Avoid piling on In the face of pain and tragedy

One of the biggest mistakes a company can make is to try to score marketing points in the wake of tragedy. While condemning racism and violence Is Important, companies that do so without any context in the wake of a death can be seen as opportunistic. Corporate messaging may be seen as an intrusion in those situations.

Solidarity is the cure

The 3 P's are central: People, Planet & Profit. Corporate Social Responsibility (CSR) must be incorporated into our strategic focus, and products produced in a sustainable way. It's the only way we can maintain the balance between People, Planet & Profit. The complete perversion of any form of an ethical construct, with money sought as if it has more value than life itself. We'll be running a series of remote workshops to help startups recover, with core triple bottom line mantra People, Planet & Profit at its heart. This is not a restart, its a rethink! Please contact us if you'd like join in.

Taking stock of the India's failure to deliver a recovery for working people after financial crisis, we offer a progressive vision for a radically different India where people & planet come before profit and greed. We believe that good business balances profit with people, planet and purpose. By reinforcing a sense of sustainability ownership, it benefits people, planet and profit.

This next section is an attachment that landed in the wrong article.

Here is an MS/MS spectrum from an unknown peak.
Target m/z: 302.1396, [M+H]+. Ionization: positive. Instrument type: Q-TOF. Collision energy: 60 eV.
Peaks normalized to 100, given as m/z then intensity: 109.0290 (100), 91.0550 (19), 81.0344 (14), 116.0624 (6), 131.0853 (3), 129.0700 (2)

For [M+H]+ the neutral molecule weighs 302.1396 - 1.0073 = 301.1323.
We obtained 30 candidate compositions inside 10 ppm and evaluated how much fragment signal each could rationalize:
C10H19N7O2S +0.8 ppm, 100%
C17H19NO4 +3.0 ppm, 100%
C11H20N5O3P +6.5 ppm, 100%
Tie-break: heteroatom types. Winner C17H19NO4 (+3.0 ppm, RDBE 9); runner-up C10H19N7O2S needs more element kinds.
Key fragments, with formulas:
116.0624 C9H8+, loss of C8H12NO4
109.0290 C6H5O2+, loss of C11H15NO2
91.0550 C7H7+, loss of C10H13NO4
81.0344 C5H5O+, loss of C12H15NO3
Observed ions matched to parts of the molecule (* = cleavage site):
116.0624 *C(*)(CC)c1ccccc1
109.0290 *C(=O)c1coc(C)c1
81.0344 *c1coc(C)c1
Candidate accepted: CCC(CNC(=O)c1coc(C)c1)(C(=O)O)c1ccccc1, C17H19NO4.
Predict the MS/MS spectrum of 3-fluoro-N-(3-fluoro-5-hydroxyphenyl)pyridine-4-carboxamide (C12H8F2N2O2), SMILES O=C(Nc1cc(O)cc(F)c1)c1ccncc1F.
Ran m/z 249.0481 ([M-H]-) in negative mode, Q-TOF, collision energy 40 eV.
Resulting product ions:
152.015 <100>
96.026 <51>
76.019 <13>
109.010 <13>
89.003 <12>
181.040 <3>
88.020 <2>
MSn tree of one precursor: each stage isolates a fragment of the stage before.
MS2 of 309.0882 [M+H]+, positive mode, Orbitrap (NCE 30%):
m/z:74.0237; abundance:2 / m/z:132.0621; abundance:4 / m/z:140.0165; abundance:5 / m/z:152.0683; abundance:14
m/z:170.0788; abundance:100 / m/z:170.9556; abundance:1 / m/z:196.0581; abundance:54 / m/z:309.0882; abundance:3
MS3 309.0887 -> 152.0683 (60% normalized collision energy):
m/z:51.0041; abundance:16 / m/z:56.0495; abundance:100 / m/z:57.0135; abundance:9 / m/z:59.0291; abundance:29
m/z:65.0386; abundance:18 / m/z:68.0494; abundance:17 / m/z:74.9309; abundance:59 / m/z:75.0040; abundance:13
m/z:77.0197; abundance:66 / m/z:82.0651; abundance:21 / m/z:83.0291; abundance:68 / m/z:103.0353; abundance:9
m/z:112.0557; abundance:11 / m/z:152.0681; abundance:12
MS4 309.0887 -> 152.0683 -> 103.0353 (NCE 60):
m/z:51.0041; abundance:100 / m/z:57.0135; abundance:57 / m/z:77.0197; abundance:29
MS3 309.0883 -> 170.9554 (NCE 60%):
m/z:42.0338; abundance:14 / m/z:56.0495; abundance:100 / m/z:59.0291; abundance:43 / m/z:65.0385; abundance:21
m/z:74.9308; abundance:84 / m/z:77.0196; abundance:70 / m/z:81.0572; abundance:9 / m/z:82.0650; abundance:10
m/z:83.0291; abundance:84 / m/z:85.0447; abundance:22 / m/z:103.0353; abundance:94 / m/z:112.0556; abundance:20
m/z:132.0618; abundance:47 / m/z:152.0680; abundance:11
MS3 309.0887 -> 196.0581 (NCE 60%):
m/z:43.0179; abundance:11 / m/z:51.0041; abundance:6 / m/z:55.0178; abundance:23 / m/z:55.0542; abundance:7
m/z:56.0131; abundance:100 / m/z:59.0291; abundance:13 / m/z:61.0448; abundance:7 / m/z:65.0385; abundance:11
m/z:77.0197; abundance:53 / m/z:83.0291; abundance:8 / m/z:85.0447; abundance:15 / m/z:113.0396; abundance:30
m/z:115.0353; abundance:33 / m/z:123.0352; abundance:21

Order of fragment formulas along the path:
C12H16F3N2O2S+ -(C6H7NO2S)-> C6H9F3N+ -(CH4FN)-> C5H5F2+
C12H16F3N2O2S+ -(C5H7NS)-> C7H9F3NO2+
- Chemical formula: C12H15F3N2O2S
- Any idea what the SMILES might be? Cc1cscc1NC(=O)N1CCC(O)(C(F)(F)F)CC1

COVID-19 is changing the business landscape — and possibly forever altering how we think about people, planet and profit, and sustainability, social enterprise and impact investing. There has to be a better solution to this global pandemic. Bail out the everyday citizens and let banks and businesses go. Time to reset everything and make business work properly, to benefit the 3Ps.

It's about people

Let's take a quiz! List the top profitable non planet destroying, war-making, inequality-creating F500 companies. Corporations should stay in their lane, making people & planet as important as profit, capitalism should have a conscience & operate ethically. Those changes should not be voluntary; they should be demanded.